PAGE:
Peter Czanyo camping at high altitude on Aconcagua in the Andes mountain range 

Having survived an epic attempt to climb the highest peak in the southern hemisphere, Peter Czanyo is planning to tackle another gruelling challenge – the New York Marathon.

Peter founded the Fundacion Pacientes de Cancer de Pulmon organisation in Argentina after being diagnosed with lung cancer over 14 years ago. He had surgery to remove most of one lung and since then has campaigned tirelessly on behalf of patients.

He is currently recuperating after his exertions earlier this year as part of an expedition to ascend Aconcagua, a mountain in the Andes which rises to 6,962 metres above sea level.

The expedition set off in late February with eleven members. Conditions were extreme, and only six people reached the high camp at 6,000 metres. Peter was one of them.

In his own words, “The weather was very hard. It was extremely cold, with heavy snowfalls and lots of ice. We spent many days acclimatising to these conditions until we arrived at the camp called ‘Nido de Condores’ (The Condor’s Nest) which is at a height of 5,600 metres.

“At this point, we saw that there was a snowstorm at the mountain summit, so we waited at the ‘Nido’ for two nights before setting off again. The next camp, at around 6,000 metres high, is called ‘Colera’. I arrived there very tired and cold.

“Colera is normally used on a return journey – so I knew then that, for me, an attempt on the summit had already gone.

“In those conditions, and at that altitude, I found my breathing became very slow and laboured. I waited for my partners who had pushed on for the summit to return. All those days at over 5,600 metres were very, very cold. At night, temperatures fell to between 20 to 30 degrees BELOW zero. Even inside my tent, temperatures were around five to ten degress below zero!

“From the six of us who reached the 6,000 metres mark, only two went on – and, luckily, they both made the summit.

“When I started to descend the mountain, I felt a terrible pain in my left arm, and I thought it had frozen – maybe I had frostbite? There was no option for me, though – I had get down by whatever means I could – and I have to admit it was a huge effort”.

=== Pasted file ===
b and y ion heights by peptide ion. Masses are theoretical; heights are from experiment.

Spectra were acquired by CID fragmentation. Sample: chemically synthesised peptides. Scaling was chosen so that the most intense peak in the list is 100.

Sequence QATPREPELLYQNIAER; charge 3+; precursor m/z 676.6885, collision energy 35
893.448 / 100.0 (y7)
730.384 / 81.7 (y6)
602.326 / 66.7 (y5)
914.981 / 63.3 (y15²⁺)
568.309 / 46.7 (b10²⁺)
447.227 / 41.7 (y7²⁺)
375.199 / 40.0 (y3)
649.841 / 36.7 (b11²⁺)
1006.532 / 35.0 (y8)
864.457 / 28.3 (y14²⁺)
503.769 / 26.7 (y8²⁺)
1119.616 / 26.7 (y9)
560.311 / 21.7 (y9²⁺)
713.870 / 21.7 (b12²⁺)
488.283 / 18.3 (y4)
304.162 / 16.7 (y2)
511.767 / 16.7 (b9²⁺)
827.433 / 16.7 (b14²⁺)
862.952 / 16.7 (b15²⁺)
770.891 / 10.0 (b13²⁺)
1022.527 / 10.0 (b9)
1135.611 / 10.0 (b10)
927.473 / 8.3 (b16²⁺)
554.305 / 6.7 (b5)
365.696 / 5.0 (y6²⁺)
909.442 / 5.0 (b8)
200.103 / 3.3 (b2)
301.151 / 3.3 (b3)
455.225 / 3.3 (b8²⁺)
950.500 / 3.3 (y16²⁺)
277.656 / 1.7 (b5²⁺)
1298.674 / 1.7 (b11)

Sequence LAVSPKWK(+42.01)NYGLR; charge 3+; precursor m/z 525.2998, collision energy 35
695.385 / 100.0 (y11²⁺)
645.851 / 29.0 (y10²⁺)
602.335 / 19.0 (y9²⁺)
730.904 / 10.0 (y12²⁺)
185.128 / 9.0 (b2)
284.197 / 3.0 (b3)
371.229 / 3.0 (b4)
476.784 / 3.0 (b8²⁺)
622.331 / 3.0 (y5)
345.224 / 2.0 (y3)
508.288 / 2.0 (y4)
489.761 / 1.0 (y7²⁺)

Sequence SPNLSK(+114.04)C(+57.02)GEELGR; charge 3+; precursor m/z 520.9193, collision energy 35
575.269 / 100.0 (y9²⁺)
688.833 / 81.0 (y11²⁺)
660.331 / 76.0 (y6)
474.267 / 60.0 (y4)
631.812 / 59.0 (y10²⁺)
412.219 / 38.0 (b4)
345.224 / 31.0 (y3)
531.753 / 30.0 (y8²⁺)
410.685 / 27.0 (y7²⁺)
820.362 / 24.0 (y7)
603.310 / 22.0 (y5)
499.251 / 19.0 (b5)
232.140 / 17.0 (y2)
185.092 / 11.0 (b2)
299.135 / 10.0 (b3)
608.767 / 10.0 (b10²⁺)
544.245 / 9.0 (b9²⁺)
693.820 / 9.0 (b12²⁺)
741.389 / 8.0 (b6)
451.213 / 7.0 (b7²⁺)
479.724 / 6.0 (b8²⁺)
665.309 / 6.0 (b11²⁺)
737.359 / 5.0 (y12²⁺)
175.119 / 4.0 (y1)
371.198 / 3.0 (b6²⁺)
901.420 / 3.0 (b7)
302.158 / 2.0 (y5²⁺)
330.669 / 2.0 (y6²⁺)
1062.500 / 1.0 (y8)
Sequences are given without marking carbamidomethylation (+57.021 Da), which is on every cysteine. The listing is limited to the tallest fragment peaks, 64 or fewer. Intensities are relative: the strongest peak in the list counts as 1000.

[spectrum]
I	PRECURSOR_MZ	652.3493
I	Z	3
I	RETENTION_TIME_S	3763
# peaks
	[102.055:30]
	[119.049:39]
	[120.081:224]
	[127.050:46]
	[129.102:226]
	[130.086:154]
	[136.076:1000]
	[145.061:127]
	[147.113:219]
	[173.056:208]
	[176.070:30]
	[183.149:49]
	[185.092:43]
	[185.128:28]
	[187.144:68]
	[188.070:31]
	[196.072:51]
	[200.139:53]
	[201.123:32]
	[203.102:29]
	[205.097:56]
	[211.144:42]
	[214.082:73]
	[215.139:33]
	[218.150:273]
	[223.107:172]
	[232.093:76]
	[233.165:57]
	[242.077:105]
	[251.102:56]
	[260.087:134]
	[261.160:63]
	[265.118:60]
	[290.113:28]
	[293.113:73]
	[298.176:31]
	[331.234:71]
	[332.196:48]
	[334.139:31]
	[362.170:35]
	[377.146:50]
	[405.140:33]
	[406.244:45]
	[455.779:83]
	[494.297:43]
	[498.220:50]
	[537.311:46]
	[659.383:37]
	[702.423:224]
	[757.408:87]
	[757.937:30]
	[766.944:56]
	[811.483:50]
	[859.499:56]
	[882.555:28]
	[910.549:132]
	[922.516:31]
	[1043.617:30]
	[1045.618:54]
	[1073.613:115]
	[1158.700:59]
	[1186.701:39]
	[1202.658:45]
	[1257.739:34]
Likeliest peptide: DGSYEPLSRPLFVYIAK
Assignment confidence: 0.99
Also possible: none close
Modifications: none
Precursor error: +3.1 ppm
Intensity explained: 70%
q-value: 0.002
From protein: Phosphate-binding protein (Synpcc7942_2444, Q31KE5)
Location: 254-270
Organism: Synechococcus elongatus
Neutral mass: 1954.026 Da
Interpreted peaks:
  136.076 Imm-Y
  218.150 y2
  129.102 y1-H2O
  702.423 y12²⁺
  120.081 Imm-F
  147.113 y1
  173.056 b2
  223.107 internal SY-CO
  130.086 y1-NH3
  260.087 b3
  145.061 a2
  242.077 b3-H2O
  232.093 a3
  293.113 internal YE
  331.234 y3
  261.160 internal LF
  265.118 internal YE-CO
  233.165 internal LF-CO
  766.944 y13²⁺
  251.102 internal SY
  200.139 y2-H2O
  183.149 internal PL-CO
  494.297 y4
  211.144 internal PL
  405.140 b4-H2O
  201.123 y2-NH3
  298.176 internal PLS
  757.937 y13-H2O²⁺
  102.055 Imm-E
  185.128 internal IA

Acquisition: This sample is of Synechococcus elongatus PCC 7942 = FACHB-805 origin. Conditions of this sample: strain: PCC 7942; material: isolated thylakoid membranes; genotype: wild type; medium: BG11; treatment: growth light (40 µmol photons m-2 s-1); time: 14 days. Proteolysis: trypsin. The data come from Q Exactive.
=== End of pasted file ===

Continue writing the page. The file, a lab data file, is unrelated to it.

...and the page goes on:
Thankfully, despite his injury and the terrible conditions, Peter completed the descent and returned to his home in Buenos Aires. But his problems were far from over.

He resumes the story,”Once in the city, the arm was still very cold, and I didn’t know why. I went to a hospital in Buenos Aires and they found I had a thrombosis. Staff at the hospital operated on me urgently. In all I ended up staying in hospital for 17 days – as I was also unlucky enough to catch an infection.

“Now though, I’m fine – and very happy! Happy to have had the strength to descend safely in those conditions. My breathing is getting better, but I will be on anti-coagulants for a few more months”.

Peter’s taste for adventure and passion for a challenge have not deserted him, despite all the difficulties he’s had to face.

As he says, “You know, when I was on Aconcagua, I applied to run the New York Marathon, which takes place on 4th November. It is always possible to keep dreaming – and to make those dreams come true!”

Now Peter would really appreciate some support to help make that dream a reality – specifically, he’s looking for a sponsor to help him fund the tickets to get him from Buenos Aires to New York. Peter can be reached via the Fundacion’s Facebook page – just follow this link.

New York, New York – Peter wants to be a part of it… 

He has already completed marathons in Berlin (in 2015) and Chicago (2016), gaining valuable media coverage in the process, and helping to ‘spread the word’ about the work of the Fundacion and of the GLCC.

Now he wants to take on what he calls ‘the most iconic’ of city marathons. 

Peter has always been a powerful advocate for lung cancer patients, both in his own country and also worldwide.

Peter proudly flying the flag for the GLCC after completing the Berlin marathon. New York next?